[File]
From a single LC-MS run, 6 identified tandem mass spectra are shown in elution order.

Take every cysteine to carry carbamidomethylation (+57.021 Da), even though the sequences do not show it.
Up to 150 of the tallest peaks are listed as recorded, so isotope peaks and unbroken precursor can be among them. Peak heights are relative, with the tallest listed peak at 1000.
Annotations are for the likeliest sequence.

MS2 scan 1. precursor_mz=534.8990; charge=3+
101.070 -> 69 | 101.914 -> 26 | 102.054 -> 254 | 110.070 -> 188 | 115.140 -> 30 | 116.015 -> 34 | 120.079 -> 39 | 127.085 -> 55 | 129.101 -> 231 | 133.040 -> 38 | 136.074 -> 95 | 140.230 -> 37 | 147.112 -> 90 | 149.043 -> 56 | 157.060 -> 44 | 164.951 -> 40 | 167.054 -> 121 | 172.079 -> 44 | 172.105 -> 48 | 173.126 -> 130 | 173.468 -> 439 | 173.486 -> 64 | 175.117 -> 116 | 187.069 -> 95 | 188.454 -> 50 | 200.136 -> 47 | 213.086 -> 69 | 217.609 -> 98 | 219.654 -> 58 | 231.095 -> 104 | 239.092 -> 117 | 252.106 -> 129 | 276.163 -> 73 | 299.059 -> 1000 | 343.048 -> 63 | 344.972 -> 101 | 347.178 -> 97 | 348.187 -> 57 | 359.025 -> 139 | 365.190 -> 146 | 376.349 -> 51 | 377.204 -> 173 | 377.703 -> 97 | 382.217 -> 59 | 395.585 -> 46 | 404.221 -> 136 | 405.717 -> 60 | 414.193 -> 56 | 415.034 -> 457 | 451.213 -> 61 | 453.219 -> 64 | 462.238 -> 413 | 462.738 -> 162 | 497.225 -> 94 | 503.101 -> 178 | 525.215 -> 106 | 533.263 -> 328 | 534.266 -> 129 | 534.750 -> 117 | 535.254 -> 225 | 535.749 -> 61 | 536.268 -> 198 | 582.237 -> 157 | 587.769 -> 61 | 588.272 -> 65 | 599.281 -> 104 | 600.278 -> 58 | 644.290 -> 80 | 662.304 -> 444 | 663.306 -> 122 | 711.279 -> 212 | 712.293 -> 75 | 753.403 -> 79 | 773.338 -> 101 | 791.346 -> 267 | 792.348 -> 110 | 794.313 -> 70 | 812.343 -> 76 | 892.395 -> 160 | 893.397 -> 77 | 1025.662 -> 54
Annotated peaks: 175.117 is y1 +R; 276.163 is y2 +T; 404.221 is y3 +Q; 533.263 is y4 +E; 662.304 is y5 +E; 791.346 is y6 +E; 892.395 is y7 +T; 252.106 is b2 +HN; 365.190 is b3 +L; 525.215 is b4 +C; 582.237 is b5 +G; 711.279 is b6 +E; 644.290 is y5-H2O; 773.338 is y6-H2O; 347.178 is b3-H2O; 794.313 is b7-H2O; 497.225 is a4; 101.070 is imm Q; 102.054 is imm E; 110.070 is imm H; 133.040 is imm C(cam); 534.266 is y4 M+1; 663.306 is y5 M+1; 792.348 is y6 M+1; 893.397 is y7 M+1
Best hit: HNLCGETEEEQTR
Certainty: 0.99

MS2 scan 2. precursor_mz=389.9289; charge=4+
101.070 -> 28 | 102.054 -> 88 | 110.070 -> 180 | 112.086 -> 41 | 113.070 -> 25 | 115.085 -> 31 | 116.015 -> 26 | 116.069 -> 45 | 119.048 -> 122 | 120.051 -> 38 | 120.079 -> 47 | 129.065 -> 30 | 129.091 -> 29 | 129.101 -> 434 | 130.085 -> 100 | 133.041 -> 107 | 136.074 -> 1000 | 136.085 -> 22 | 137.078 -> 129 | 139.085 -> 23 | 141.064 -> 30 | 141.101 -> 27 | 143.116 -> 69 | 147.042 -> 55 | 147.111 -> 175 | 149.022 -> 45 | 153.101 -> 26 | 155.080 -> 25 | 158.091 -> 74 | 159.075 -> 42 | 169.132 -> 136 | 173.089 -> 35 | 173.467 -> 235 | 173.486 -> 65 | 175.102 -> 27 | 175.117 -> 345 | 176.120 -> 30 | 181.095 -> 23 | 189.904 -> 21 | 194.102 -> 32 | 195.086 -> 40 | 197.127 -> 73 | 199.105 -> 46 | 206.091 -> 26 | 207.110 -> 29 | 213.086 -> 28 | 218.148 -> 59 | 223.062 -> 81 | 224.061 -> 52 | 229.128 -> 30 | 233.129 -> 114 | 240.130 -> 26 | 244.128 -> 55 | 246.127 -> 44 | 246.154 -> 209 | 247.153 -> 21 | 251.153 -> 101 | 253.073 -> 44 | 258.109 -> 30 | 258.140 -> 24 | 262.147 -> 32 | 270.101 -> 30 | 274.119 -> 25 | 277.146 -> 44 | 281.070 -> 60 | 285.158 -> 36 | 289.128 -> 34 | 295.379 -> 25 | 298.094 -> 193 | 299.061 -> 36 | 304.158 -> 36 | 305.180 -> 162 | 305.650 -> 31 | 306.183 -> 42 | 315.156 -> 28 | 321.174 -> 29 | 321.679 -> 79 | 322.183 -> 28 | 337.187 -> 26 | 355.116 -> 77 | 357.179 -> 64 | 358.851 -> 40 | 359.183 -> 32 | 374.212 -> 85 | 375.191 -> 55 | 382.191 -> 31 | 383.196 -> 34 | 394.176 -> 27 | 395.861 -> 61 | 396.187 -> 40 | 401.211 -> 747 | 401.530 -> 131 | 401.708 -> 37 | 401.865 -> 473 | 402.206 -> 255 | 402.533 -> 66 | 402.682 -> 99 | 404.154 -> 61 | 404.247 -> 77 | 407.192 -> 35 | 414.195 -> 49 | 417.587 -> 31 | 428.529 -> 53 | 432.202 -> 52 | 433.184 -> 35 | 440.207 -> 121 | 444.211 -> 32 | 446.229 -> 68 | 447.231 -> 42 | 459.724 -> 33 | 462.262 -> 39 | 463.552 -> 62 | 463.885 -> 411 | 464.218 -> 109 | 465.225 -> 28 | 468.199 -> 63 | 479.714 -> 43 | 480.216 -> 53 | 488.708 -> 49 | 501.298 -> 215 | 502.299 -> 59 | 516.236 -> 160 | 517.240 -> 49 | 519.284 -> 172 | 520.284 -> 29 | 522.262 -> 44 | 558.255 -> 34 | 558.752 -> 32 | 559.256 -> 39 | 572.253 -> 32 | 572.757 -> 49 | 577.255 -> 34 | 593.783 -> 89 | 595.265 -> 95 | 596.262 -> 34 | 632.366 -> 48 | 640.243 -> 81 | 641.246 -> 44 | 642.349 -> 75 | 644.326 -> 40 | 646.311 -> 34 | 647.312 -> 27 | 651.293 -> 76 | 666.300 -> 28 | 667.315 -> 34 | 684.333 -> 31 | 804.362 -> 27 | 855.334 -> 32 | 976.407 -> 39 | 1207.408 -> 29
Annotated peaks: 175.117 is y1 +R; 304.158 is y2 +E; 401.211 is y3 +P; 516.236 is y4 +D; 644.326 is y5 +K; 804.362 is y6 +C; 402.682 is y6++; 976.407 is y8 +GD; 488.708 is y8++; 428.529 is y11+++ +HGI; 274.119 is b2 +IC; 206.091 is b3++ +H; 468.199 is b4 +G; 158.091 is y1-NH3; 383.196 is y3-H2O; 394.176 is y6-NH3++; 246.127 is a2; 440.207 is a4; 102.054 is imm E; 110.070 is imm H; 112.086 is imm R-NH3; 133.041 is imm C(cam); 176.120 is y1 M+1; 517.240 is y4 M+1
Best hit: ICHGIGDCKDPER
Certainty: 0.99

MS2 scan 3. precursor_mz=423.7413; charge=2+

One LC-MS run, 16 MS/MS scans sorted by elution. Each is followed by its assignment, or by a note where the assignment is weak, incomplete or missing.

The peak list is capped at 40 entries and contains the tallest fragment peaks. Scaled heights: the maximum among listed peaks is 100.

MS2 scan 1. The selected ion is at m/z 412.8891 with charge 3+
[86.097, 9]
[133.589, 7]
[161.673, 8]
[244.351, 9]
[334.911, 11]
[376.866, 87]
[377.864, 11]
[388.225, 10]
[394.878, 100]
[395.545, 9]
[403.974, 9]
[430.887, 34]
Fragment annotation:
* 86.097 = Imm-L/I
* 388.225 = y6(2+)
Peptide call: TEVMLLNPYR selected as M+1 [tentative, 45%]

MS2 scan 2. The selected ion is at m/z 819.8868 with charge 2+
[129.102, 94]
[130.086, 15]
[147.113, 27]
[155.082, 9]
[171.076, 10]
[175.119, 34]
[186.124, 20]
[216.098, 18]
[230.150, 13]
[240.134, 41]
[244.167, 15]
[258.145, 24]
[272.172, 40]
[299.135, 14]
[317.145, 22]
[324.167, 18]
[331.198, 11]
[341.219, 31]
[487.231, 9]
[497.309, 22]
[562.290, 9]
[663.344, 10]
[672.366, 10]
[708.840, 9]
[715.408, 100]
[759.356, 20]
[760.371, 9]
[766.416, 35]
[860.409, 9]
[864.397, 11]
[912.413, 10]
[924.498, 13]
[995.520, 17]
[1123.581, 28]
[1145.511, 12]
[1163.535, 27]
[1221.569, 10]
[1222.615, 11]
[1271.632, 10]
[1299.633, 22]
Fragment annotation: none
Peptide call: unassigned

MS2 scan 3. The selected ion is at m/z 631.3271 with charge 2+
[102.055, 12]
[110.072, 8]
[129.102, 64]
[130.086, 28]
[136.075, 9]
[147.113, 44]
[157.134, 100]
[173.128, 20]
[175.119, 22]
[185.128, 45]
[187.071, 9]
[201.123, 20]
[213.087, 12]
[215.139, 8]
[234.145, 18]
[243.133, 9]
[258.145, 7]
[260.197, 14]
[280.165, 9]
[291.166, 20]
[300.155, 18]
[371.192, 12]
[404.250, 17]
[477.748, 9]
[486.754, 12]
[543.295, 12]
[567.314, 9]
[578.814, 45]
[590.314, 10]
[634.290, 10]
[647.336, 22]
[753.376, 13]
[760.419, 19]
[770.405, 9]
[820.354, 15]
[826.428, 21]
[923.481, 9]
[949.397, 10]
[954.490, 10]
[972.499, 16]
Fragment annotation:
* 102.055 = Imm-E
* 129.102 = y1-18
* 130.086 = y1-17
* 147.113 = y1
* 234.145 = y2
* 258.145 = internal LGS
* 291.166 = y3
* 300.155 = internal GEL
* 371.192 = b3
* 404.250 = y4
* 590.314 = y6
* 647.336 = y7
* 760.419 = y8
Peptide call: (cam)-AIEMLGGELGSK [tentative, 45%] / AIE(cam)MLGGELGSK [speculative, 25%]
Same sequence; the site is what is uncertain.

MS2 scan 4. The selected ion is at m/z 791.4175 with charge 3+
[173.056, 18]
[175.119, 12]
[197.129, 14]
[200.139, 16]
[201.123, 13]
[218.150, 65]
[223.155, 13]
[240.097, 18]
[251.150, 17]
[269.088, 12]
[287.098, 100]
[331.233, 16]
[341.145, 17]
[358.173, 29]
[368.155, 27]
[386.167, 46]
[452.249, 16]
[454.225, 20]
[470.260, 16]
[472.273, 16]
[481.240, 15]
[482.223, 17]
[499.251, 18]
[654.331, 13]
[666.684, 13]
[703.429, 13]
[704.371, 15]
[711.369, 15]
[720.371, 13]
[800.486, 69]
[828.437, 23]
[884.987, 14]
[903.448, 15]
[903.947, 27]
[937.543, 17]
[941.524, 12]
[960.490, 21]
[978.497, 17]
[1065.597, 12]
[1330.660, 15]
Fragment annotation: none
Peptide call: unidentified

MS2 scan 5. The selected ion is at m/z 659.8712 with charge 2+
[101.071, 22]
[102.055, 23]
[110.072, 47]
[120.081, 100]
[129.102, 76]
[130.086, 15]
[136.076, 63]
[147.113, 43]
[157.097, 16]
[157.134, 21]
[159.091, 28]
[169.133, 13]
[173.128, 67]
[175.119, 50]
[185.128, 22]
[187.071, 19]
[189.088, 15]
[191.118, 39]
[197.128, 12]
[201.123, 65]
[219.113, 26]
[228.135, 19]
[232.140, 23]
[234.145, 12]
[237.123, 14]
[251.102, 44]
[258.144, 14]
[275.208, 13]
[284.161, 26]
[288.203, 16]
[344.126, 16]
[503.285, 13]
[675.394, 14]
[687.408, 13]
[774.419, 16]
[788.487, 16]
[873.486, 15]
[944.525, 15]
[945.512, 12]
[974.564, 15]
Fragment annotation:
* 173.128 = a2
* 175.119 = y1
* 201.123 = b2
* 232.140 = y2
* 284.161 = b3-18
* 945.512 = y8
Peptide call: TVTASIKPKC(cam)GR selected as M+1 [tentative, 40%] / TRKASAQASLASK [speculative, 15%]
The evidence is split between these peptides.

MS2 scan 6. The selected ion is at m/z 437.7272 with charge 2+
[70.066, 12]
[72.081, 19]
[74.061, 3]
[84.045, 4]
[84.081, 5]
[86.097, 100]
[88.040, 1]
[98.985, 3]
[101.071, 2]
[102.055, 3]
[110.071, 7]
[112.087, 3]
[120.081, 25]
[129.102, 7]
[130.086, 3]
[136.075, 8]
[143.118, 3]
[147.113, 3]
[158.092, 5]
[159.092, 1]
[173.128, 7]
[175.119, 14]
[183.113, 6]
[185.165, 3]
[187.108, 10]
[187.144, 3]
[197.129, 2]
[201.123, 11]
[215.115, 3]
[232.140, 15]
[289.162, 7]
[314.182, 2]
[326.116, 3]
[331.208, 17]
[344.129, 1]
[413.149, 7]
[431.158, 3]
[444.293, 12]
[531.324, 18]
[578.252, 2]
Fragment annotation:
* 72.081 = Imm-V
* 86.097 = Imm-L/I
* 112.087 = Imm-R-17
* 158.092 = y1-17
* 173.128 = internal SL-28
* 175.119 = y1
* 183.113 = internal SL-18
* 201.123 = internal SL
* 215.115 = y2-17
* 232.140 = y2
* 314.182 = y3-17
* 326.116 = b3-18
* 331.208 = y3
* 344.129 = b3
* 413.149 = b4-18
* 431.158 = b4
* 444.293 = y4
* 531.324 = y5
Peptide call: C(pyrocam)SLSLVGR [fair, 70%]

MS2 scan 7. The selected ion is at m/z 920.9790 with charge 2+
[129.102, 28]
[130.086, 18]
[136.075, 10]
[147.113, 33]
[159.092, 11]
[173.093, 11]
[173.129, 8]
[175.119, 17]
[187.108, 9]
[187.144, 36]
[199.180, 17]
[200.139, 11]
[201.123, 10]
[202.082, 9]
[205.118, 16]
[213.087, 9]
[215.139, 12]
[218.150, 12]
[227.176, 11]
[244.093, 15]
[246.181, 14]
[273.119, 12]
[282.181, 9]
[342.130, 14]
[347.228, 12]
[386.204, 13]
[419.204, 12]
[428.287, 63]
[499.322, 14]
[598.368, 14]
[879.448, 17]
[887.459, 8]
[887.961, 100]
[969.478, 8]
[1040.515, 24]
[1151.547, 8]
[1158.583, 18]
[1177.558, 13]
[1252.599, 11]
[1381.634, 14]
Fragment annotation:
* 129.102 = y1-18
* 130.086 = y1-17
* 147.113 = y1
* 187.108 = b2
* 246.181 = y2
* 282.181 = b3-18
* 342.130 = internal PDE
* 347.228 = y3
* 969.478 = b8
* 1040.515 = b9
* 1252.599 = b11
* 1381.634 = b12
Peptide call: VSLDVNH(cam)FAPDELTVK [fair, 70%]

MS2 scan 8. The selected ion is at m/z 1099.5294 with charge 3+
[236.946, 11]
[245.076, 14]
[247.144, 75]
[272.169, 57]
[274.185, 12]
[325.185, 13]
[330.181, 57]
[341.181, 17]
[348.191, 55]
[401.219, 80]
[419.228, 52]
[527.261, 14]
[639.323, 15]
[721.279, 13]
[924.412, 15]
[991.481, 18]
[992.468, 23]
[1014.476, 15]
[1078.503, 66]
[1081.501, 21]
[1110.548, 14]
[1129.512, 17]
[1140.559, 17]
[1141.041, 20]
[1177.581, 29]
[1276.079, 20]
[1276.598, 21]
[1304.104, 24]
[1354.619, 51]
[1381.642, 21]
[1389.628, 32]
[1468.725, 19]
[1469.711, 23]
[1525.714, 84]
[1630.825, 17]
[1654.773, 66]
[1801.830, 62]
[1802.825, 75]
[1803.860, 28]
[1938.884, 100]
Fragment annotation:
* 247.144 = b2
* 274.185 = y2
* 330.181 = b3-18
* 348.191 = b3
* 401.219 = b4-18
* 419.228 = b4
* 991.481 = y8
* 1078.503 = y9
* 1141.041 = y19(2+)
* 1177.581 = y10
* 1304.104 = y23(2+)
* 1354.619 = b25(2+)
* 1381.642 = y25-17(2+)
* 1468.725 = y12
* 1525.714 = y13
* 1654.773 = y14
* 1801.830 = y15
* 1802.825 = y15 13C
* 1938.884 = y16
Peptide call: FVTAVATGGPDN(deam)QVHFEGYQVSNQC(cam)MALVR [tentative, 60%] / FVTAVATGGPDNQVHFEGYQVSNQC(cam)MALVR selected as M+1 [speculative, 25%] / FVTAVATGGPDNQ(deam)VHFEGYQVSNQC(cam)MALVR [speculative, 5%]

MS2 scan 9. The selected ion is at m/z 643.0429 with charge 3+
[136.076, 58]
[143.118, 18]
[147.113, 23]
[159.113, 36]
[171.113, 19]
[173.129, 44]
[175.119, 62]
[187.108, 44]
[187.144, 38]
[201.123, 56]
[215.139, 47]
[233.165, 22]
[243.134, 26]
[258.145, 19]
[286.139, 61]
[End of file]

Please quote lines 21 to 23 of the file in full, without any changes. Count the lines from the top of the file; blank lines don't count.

[161.673, 8]
[244.351, 9]
[334.911, 11]